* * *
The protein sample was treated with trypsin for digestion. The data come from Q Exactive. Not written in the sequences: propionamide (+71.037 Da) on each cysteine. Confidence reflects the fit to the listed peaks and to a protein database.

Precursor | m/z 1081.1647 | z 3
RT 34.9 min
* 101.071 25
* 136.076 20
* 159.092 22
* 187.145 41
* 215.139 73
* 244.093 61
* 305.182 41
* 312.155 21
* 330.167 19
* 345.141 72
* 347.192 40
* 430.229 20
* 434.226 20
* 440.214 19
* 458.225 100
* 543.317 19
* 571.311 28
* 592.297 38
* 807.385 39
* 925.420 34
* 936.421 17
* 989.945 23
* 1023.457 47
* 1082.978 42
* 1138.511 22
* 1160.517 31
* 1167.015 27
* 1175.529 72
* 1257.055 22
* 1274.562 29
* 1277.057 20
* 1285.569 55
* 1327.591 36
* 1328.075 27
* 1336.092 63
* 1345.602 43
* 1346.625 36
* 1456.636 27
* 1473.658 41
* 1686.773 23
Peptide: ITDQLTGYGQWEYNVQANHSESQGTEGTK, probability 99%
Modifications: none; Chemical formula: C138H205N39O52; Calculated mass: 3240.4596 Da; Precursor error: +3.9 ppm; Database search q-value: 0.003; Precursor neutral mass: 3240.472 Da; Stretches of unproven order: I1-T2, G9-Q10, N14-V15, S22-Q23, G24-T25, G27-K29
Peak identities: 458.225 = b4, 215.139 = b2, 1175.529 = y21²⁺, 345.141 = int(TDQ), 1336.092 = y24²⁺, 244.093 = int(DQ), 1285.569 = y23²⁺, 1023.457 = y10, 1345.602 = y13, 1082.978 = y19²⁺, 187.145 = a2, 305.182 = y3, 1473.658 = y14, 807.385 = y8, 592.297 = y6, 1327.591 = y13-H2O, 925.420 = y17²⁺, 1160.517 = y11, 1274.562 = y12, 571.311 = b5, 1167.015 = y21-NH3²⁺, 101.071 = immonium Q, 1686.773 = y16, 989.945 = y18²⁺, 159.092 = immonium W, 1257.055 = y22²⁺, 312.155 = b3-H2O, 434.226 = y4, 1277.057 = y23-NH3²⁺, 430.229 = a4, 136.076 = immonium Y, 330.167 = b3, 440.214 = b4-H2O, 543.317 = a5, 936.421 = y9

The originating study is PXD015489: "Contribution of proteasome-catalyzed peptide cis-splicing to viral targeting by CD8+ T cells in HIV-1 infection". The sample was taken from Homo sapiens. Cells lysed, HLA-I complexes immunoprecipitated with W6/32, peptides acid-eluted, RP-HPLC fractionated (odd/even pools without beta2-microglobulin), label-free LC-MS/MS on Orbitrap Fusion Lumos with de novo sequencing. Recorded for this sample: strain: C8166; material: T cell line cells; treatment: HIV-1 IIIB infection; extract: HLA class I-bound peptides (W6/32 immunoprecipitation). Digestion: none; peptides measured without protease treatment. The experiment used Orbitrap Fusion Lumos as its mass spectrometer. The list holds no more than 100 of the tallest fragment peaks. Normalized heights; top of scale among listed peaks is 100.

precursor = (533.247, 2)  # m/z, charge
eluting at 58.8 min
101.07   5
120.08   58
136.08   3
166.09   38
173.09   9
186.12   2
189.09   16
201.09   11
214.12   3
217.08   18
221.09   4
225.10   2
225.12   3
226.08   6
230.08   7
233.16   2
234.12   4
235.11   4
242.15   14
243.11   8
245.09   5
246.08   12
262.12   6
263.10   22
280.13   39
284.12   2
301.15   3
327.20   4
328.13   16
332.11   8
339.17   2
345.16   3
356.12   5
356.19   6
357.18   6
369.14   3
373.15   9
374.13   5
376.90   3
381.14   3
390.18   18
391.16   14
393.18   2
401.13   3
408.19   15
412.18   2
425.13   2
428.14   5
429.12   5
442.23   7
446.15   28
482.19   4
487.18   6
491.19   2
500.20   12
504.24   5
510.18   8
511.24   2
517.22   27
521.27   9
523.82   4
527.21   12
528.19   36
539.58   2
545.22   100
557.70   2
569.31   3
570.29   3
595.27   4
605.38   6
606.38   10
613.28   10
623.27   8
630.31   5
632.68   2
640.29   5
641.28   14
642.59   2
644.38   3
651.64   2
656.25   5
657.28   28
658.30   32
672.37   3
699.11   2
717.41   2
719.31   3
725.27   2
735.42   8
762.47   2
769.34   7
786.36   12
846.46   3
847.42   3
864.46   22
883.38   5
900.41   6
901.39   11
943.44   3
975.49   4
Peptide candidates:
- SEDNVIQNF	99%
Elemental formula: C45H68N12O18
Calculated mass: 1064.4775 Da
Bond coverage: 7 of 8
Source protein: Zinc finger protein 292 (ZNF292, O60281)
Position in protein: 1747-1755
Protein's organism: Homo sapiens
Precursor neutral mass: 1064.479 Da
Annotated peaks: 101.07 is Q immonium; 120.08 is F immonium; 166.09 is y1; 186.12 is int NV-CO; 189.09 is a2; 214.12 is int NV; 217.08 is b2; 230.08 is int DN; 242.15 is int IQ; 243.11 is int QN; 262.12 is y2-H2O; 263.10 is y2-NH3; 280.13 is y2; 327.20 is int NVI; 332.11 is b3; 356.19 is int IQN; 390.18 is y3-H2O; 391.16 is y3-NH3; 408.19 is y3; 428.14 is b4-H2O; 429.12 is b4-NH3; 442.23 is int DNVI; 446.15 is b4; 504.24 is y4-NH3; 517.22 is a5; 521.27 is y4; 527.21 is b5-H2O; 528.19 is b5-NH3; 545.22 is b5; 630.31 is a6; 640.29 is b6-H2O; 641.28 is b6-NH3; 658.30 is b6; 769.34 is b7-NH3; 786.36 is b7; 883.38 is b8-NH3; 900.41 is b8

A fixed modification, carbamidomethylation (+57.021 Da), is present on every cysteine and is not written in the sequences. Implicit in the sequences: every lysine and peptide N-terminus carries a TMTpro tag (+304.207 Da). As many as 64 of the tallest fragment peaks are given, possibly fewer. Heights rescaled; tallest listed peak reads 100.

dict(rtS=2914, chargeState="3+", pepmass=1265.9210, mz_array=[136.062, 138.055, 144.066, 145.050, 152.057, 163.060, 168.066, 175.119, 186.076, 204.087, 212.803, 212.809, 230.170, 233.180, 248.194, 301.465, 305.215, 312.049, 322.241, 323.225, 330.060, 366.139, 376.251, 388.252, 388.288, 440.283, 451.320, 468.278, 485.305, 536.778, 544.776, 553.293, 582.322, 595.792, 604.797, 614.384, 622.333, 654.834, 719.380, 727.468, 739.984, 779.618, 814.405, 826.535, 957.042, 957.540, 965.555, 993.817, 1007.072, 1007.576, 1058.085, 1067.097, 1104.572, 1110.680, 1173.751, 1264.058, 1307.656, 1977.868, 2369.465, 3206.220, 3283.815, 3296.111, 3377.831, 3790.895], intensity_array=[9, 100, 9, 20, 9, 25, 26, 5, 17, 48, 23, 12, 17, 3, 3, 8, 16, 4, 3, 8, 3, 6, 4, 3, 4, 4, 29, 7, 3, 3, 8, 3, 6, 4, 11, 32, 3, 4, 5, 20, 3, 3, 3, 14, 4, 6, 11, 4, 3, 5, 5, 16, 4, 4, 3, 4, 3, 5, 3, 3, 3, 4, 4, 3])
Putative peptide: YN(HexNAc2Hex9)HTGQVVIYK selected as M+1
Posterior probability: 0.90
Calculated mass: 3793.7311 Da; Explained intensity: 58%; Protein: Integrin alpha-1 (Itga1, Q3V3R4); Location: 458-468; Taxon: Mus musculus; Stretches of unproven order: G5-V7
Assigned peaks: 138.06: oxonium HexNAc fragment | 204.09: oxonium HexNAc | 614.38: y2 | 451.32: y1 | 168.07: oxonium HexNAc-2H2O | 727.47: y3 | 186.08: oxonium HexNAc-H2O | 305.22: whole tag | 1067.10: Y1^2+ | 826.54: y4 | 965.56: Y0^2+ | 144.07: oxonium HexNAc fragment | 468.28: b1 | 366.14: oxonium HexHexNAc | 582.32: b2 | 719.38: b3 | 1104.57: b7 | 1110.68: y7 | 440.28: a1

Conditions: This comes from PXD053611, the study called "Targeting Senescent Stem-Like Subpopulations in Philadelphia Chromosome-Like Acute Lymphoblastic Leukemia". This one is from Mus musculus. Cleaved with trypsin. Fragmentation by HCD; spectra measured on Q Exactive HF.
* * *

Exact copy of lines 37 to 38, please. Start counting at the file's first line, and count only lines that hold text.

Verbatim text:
* 1328.075 27
* 1336.092 63